by Mike Masnick
Thu, Jan 27th 2011 8:36pm
The folks over at Consumerist do a nice job summarizing a weird bug in some old Amazon passwords that was discovered and discussed on Reddit. For whatever reason, on some "older" passwords, Amazon apparently ignores anything past the 8th character in your password. That is, if your password was password123, anything that has those first eight letters -- "password" -- will work. So, just plain old "password." Or "passwordblahblahblah." Of course, this can make it much easier to crack certain Amazon passwords. In looking at why this happens, it sounds like Amazon used to use an old hashing technique that would truncate input to just 8 characters. At some point, Amazon caught up to modern technology and changed this, but for old passwords, it only had the hash for those first 8 characters, and had no way to recreate the "full" password. For users, the fix is just to update your old password, but for folks who have kept passwords that long, it seems like it may be difficult to get them to update their passwords without Amazon prompting them to do so.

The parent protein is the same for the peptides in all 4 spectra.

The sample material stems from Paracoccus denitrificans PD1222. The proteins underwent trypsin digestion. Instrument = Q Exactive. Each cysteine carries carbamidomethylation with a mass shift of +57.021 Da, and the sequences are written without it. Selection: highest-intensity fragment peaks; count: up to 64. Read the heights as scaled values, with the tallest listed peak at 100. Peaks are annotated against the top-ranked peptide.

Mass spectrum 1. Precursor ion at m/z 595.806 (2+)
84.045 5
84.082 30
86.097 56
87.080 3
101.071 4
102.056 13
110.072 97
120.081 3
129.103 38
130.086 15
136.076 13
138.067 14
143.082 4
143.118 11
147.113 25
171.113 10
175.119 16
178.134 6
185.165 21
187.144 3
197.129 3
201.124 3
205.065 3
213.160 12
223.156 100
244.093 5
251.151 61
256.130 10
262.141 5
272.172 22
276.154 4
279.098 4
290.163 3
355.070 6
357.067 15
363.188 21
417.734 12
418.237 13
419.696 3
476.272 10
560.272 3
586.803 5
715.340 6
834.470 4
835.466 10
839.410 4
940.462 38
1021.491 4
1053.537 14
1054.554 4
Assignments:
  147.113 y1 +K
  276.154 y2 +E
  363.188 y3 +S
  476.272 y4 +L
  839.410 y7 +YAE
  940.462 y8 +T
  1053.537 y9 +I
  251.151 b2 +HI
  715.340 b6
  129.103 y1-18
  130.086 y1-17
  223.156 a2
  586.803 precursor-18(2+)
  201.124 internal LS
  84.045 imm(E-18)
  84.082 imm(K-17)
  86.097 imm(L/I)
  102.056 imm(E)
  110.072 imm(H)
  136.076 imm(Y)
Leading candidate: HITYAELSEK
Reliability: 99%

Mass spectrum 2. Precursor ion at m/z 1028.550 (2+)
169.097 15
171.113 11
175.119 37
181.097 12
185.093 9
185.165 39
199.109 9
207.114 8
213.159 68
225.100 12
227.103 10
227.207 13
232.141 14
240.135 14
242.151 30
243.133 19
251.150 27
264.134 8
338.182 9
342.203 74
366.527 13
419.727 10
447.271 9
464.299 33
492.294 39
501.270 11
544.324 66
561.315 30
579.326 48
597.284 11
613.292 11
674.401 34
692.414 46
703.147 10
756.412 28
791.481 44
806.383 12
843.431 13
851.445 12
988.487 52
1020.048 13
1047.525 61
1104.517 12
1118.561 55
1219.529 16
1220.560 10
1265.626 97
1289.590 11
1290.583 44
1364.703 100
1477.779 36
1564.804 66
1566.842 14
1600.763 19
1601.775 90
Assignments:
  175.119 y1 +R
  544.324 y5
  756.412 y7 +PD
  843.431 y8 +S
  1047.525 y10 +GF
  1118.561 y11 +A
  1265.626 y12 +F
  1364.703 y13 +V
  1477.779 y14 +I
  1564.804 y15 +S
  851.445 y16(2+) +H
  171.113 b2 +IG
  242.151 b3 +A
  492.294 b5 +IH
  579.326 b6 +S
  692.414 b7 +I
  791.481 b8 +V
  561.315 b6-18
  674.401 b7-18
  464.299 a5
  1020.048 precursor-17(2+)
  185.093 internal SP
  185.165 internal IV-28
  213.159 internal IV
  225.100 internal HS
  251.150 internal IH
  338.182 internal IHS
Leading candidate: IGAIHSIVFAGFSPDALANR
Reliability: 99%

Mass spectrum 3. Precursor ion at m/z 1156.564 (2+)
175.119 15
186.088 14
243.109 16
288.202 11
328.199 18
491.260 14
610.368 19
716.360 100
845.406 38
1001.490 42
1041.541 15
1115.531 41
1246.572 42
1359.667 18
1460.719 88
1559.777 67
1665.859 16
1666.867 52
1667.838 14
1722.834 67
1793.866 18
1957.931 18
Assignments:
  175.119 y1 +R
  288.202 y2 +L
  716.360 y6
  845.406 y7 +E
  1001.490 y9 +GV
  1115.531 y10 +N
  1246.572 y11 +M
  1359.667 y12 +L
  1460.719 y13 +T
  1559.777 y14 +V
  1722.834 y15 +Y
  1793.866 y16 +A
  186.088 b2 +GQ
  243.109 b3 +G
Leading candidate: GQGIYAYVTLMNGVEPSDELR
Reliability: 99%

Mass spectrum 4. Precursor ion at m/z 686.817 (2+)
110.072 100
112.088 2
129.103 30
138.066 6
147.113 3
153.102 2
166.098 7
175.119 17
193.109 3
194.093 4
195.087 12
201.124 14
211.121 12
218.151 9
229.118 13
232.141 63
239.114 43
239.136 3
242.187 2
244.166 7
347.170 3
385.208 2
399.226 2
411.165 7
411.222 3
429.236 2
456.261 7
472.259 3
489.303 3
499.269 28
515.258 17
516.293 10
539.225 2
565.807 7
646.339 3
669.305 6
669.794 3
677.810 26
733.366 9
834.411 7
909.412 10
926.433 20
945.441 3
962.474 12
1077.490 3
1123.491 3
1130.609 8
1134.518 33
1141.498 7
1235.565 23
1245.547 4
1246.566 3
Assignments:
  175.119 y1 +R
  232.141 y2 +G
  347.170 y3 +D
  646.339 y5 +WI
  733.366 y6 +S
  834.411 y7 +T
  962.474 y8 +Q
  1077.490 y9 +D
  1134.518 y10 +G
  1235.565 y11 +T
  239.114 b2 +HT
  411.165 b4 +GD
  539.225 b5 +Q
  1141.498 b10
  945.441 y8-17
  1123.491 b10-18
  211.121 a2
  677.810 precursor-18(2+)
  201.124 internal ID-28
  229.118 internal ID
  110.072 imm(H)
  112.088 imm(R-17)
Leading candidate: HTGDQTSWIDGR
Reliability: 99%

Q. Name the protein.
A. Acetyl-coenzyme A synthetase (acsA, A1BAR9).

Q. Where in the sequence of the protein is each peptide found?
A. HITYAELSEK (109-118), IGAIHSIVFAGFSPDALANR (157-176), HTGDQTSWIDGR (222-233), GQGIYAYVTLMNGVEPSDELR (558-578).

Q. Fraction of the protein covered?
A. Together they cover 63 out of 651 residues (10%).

If you liked this post, you may also be interested in...
- The Fifth Amendment Vs. Indefinite Jailing: Court Still No Closer To Deciding On Compelled Decryption
- DHS Secretary Says Agency Is Planning On Demanding Foreigners' Social Media Account Passwords
- Amazon Refuses To Comply With Police Request For Amazon Echo Recordings In Murder Case
- Amazon Looking To Expand Prime Into Live-Streamed Major Sports
- Every Website Needs To Re-register With The Copyright Office, Who Can't Build A Functioning System